A construction which depends on a generic assumption is generally viewed as superior to that of a construction from a concrete assumption, since the former can be viewed as an unconditional result showing how abstract cryptographic primitives are reducible to one another, setting aside the question of whether a concrete implementation of the generic assumption exists. And yet, a generic assumption which is not accompanied by at least one proposed instantiation by a concrete assumption is often regarded as useless. Thus, most of the discussion in this paper is restricted to concrete assumptions, with the exception of Sect. 2.5, which discusses generic assumptions.

Recently, the field of cryptography has been overrun by numerous assumptions of radically different nature than the ones preceding. These assumptions are often nearly impossible to untangle from the constructions which utilize them. The differences are striking. Severe restrictions are now assumed on the class of algorithms at the disposal of any adversary, from assuming that the adversary is only allowed a restricted class of operations (such as the Random Oracle Model restriction, or generic group restrictions), to assuming that any adversary who breaks the cryptosystem must do so in a particular way (this includes various knowledge assumptions). The assumptions often make mention of the cryptographic application itself and thus are not of independent interest. Often the assumptions come in the form of an exponential number of assumptions, one assumption for every input, or one assumption for every size parameter. Overall, whereas the constructions underlied by the new assumptions are ingenious, their existence distinctly lacks a “win-win” consequence.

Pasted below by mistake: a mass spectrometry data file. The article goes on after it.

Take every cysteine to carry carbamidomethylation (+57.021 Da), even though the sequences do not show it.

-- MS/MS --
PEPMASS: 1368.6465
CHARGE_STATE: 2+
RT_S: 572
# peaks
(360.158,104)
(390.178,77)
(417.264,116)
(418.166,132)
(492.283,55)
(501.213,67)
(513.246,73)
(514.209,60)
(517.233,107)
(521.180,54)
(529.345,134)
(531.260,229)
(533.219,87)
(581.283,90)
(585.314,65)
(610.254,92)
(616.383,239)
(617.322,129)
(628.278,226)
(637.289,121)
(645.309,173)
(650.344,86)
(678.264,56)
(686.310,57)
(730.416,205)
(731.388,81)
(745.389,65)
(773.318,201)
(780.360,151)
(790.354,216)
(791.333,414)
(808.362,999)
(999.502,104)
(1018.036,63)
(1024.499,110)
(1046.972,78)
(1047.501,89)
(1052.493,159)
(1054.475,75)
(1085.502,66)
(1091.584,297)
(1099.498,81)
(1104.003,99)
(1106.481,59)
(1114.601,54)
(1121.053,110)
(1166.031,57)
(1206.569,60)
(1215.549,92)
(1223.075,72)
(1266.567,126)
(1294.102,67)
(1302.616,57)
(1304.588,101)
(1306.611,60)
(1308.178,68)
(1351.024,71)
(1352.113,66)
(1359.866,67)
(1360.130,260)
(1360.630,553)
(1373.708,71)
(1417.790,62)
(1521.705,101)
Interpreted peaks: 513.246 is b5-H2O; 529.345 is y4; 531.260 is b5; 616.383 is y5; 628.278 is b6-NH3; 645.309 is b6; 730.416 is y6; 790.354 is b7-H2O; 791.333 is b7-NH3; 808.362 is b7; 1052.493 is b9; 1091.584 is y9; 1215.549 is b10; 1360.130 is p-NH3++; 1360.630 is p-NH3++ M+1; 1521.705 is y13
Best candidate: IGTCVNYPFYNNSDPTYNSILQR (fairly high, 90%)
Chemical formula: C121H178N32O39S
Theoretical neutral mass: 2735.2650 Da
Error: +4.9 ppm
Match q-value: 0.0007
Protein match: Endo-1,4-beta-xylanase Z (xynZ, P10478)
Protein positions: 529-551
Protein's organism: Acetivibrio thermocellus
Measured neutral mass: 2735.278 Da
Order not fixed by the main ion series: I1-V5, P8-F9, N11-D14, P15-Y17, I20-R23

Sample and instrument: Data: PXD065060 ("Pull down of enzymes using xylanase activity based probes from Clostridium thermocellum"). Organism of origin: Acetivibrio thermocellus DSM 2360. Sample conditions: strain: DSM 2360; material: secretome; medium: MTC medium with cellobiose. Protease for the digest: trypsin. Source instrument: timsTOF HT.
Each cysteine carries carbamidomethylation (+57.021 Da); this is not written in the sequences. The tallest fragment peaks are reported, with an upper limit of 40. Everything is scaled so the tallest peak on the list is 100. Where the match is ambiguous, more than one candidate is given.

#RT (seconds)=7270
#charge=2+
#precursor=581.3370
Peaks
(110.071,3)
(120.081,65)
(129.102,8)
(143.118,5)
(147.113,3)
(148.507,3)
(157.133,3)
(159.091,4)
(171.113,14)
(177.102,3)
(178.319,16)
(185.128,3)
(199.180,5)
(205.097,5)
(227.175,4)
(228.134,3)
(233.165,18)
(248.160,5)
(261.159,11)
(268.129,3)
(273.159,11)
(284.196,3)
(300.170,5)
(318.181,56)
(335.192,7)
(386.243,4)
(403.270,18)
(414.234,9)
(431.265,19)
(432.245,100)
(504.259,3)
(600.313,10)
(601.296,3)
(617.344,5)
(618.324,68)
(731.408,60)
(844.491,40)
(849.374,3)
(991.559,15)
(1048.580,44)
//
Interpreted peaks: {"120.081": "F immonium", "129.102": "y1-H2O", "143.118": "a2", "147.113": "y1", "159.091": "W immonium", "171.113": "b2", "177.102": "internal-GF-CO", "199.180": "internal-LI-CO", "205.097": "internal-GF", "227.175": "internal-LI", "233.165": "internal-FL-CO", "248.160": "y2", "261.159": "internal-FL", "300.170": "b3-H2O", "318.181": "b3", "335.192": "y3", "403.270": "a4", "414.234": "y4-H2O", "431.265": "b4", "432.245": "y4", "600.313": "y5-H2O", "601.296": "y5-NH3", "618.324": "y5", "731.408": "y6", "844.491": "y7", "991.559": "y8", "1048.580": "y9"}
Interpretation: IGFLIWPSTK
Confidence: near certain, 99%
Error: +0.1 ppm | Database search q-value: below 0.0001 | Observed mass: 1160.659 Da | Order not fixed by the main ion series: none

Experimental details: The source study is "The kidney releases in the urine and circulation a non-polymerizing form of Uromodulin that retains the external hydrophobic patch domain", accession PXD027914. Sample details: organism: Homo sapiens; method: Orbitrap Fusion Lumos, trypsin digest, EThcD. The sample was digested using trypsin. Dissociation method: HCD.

Obviously, in order to make progress and move a field forward, we should occasionally embrace papers whose constructions rely on newly formed assumptions and conjectures. This approach marks the birth of modern cryptography itself, in the landmark papers of [24, 49]. However, any conjecture and any new assumption must be an open invitation to refute or simplify, which necessitates a clear understanding of what is being assumed in the first place. The latter has been distinctly lacking in recent years.